Use of heat pumps grows as government looks to subsidise low-carbon heat sources

Global warming is a reality that has incentivised a world-wide search for alterative heating sources (and methods) in an effort to reduce the emission of the greenhouse gases that are responsible for warming of the earth’s temperature, resulting in the likes of: extreme weather conditions, an adverse change in ecosystems and a rise in sea level as glaciers and ice sheets melt.

In order to reduce its carbon footprint, the UK recently made history with the launch of a pioneer scheme that uses sea water as a source of heat. New technology has enabled the implementation of a system that will see historical home Plas Newydd in Wales warmed by a heat pump.

The 300kW marine source heat pump cost £600,000 – a bill footed by the National Trust. Water pipes had to be laid to extract the water from the sea and also transport it to a heat exchanger, which sucks warmth from the water and uses it to heat the Plas Newydd building. But the initial pay-out should pay off, as the scheme is expected to save around £40,000 a year in operating costs.

Electricity is used to work the system’s pump and exchanger, which only manages to be efficient if the final heat is usable at a relatively low temperature – Plas Newydd sits happy at 55C.

Roger Harrabin, environmental analyst writing for the BBC, says that heat pumps are a good alternative to the use of fossil fuels and may be the way forward when it comes to decarbonising UK heating systems – but only in certain instances. Properties close to a water sources with low-grade heating requirements are perfect project candidates, especially if the current heating system is expensive to run; much like at Plas Newydd – not being connected to the gas grid, the house relied on expensive oil heating for warmth.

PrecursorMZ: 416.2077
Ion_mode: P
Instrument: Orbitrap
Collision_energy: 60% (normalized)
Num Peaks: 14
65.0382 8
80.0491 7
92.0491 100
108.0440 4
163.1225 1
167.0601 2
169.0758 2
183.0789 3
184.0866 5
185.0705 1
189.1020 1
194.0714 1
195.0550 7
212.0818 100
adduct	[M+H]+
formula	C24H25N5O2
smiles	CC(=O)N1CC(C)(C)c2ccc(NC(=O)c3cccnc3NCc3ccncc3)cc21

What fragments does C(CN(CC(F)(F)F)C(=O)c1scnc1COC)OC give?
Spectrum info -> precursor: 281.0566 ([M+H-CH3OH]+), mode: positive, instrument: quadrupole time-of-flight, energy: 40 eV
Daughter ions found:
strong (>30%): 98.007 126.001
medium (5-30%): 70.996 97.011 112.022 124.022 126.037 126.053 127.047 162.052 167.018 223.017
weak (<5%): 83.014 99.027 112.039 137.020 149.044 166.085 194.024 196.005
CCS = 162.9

In an effort to promote low-carbon energy projects, the Centre for Sustainable Energy (CSE) has rolled out a National Heat Map, which shows the rivers in England that have the highest potential for water source heat pumps. The Heat Map is a tool that will help identify locations where heat distribution is most likely to be beneficial and economic thus prioritising locations for more detailed investigation.

As a business looking to cut energy costs, heat pumps might not be the ideal method, not yet anyway, but here’s something to bear in mind: Tobi Kellner, co-author of the “Zero Carbon Britain Report” for the Centre for Alternative Technology at Machynlleth in mid Wales told the BBC news that in a future where most electricity is produced from renewables, heat pumps would become the method of choice – whether heat is extracted by ground, water or air.

For more detailed information on the marine source heat pump project at Plas Newydd, and for mention of other projects of similar ilk, read “Plas Newydd: Heat from the sea to warm historic house” on And CLICK HERE to find out about the CSE’s National Heat Map.

If you’d like further information on the Renewable heating Initiative, feel free to contact the CH Systems team on 0208 302 8149 or

Government gears for launch of ‘business friendly’ Renewable Heating Incentive

The price of energy increased notably over 2013’s winter months – whilst energy providers profited, many business and home owners buckled under the burden of hefty payments. In reaction, the government has put plans in action for the late-Spring launch of a Renewable Heating Incentive (RHI) aimed at cutting energy bills as well as CO2 emissions (the heat used in homes, public buildings, businesses and factories account for half of all the UK’s carbon emissions).

The scheme (covering England, Scotland and Wales) is an effort to diversify the UK’s energy supply in the face of the threats and challenges emanating from climate change; it will provide long term support for renewable heat technologies, from ground-source heat pumps to wood-chip boilers. And the RHI has business owners (both big and small) in mind. Not only is the scheme environmentally friendly (using solid biomass in place of fossil fuel can reduce harmful CO2 emissions by as much as 90 per cent) but it is also financially attractive, flexible and on a practical level, relatively easy to build into a building’s existing energy arrangement.